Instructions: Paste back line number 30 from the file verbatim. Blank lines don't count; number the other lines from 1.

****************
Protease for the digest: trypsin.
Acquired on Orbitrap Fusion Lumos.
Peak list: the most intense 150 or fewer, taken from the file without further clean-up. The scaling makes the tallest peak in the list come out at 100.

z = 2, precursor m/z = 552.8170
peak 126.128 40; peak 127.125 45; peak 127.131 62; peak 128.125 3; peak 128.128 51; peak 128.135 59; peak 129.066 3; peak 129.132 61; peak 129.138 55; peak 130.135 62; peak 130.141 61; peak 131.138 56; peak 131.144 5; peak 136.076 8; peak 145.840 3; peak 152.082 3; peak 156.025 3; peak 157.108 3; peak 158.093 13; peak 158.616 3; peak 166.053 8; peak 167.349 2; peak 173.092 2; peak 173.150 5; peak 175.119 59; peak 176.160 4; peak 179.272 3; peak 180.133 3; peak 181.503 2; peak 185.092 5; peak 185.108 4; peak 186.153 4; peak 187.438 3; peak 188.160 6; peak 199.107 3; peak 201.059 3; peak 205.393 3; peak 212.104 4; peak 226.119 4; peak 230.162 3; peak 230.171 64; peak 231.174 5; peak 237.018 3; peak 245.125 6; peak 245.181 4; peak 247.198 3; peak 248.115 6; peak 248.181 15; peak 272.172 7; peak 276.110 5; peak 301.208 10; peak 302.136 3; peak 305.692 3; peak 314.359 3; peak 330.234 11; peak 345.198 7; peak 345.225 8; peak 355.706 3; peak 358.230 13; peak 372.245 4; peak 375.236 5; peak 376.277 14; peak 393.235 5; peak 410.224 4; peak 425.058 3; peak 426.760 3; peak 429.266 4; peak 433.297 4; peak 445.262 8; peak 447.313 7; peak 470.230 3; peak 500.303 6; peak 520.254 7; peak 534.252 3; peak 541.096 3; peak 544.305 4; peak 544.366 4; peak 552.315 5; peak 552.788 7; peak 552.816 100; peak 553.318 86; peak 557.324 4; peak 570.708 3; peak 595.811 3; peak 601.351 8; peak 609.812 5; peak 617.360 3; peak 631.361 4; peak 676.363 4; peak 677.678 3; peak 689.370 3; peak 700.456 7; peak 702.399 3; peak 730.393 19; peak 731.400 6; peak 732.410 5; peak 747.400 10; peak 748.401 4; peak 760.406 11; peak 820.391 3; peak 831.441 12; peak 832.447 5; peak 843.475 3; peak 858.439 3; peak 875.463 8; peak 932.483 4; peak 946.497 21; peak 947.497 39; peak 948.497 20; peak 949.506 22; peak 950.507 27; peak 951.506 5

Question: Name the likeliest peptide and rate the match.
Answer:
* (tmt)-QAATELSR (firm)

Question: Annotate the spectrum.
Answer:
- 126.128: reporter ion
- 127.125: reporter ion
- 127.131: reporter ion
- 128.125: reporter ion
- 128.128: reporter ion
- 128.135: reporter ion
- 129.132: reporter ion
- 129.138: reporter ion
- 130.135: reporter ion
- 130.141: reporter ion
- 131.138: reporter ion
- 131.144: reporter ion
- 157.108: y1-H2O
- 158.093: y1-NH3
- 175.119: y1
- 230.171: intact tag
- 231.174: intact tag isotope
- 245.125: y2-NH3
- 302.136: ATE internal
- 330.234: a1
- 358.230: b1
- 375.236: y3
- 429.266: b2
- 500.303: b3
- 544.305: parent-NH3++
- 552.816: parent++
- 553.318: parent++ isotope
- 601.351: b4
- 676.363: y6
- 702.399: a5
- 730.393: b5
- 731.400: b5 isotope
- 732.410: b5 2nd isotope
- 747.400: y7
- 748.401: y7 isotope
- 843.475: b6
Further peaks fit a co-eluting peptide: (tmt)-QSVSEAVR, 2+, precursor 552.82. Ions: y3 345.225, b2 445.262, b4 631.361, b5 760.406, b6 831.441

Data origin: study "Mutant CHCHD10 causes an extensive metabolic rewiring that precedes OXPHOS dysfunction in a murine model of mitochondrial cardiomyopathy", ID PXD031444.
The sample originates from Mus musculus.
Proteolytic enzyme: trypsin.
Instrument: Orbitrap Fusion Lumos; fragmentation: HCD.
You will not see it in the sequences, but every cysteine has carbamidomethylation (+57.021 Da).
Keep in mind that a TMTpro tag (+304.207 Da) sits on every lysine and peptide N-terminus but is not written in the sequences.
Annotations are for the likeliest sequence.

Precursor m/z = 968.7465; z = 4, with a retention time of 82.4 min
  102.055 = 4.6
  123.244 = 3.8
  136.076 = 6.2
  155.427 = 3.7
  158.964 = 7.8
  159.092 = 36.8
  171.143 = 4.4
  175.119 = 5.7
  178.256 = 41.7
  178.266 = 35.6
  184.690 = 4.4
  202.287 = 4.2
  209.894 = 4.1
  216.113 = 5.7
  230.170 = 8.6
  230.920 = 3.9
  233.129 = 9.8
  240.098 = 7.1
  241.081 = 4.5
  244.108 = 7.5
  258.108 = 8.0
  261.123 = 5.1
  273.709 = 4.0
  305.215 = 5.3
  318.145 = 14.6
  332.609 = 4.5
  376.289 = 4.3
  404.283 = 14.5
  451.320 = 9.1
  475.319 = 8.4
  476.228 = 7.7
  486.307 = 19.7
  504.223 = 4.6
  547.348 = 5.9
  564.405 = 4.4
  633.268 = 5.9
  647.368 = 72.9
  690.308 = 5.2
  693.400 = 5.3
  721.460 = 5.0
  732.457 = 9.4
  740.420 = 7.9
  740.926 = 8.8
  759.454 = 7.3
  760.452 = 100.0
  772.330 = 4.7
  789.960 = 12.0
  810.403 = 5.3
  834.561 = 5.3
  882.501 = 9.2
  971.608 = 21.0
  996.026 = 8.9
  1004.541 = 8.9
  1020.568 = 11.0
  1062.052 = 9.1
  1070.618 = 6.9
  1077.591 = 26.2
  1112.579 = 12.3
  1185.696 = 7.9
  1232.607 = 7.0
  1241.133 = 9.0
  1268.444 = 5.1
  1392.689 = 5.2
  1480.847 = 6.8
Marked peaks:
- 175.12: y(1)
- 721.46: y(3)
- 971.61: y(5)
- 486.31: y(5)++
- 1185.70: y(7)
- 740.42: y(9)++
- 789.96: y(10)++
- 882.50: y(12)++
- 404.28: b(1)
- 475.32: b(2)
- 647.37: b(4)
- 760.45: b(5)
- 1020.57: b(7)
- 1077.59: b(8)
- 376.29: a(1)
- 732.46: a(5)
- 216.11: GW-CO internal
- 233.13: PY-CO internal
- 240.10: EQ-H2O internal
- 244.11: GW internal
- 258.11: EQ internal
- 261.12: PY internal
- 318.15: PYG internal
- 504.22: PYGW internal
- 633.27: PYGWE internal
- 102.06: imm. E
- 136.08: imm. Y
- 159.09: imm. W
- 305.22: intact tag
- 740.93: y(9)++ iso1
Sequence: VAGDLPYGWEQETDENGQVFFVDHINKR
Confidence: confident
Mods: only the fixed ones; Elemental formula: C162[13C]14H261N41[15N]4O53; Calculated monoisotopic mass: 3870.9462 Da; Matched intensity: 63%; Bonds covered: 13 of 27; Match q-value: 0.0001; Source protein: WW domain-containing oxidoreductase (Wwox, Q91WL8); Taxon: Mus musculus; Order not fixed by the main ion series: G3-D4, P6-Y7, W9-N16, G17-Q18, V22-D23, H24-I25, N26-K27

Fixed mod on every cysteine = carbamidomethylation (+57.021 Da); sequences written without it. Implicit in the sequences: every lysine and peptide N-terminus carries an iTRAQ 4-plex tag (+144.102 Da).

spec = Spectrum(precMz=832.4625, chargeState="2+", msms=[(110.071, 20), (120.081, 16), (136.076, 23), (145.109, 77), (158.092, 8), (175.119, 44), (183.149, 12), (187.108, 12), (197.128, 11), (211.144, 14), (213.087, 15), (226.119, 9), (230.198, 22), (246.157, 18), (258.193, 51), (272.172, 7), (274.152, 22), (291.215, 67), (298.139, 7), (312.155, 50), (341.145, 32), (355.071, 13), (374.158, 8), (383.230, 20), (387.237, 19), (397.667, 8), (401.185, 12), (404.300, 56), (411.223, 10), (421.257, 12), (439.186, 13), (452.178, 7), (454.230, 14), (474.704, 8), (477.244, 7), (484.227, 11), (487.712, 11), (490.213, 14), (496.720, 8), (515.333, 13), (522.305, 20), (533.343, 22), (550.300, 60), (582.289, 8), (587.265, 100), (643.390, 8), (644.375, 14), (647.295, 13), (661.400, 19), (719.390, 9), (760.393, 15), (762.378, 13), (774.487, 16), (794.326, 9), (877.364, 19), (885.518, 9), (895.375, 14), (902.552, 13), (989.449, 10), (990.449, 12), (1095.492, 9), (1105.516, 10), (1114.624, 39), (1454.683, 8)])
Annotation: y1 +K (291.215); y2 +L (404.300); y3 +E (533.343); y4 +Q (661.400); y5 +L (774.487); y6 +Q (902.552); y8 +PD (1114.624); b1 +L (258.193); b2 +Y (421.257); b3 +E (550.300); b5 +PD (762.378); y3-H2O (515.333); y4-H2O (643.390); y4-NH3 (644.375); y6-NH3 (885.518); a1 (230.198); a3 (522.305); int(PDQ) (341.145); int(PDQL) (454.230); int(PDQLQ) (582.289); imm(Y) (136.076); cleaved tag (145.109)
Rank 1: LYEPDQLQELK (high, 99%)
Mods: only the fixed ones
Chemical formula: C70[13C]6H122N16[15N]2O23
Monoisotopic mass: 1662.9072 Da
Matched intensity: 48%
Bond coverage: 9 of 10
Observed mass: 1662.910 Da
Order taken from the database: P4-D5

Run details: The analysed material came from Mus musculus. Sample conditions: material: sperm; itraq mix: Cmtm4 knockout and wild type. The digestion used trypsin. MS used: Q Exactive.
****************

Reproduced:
- 330.234: a1